________________________________________ Kevin Luo and Eric Fabozzi earned fellowships through the National Energy Technology Laboratory’s University Turbine Systems Research (UTSR) Program. Luo worked for General Electric Power and Water in Schenectady, N.Y., while Fabozzi worked with Siemens Power Generation, in Orlando, Fla. This is the third straight year WVU has successfully placed students in positions in the gas turbine industry through the UTSR fellowship program.



________________________________________ Mechanical engineering major Chas McFarland completed an internship this past summer with FCX Systems in Morgantown, W.Va. McFarland, who has experience in MATLAB C++ programming, used the internship as an opportunity to gain field experience in various departments across the company, which designs and manufactures solid-state ground support equipment for commercial, military, industrial, and ship-shore markets around the world. ________________________________________ Alison Sears, a graduate student in the Department of Civil and Environmental Engineering, was the recipient of a WVU Women in Science and Engineering (WiSE)

________________________________________ Cody White, a fourth-year mechanical engineering and Russian Studies doublemajor, was awarded the Benjamin A. Gilman International Scholarship, allowing him to travel abroad this past summer. The U.S. Department of State’s Bureau of Educational and Cultural Affairs sponsors the scholarship, which gives students of limited financial means up to $5,000 to use toward study abroad costs. White, who traveled to Bahrain in July, hopes to start a career in the oil and natural gas industry once he graduates from WVU. ________________________________________ Anthony Yost was awarded the Harold M. Gordon Hazard Control Management Scholarship. The scholarship recognizes students studying in West Virginia University’s safety management program who have exemplified academic success throughout the program. Yost completed his degree in safety management in May 2013. He completed his bachelor’s degree in civil engineering from WVU in 2011. The scholarship, which was established by the International Board for the Certification of Safety Managers, honors Harold M. Gordon. Gordon established the certified hazard control manager credential in 1976 and served as the executive director of the Board of Hazard Control Management until his retirement in 2007.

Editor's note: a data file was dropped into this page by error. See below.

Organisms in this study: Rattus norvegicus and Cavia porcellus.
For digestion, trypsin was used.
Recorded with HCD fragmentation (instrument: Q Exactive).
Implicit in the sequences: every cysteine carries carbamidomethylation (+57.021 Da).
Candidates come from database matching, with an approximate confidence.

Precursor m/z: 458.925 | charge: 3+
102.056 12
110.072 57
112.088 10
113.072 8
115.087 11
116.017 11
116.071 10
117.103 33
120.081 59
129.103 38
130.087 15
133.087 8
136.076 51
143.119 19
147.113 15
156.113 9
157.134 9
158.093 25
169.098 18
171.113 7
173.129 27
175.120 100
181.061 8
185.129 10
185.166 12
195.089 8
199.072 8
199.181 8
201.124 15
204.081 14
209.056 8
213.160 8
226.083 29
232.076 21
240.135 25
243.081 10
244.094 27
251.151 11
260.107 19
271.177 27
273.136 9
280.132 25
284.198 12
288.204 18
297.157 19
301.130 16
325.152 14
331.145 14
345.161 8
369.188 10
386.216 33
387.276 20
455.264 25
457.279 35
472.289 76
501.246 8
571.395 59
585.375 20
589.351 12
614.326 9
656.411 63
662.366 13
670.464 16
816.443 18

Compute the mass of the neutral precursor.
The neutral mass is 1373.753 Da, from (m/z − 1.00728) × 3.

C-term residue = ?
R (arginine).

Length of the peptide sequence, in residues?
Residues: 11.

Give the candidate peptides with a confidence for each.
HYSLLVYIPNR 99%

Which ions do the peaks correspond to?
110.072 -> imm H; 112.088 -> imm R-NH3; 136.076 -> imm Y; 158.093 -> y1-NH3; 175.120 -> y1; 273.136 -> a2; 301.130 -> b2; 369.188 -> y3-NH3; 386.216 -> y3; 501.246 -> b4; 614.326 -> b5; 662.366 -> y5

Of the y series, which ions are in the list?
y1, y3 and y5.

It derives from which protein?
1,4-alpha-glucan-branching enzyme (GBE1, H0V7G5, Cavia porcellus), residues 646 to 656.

Alumni News

WVU Benjamin M. Statler College of Engineering and mineral resources

Academies Academy of

Aerospace Engineering


Rear Admiral James H. Rodman, Jr. earned his bachelor’s degree in aerospace engineering from West Virginia University in 1984, his juris doctorate from the Villanova University School of Law in 1991, and his executive master’s in technology management from the University of Pennsylvania’s Wharton School and School of Engineering and Applied Science in 2005.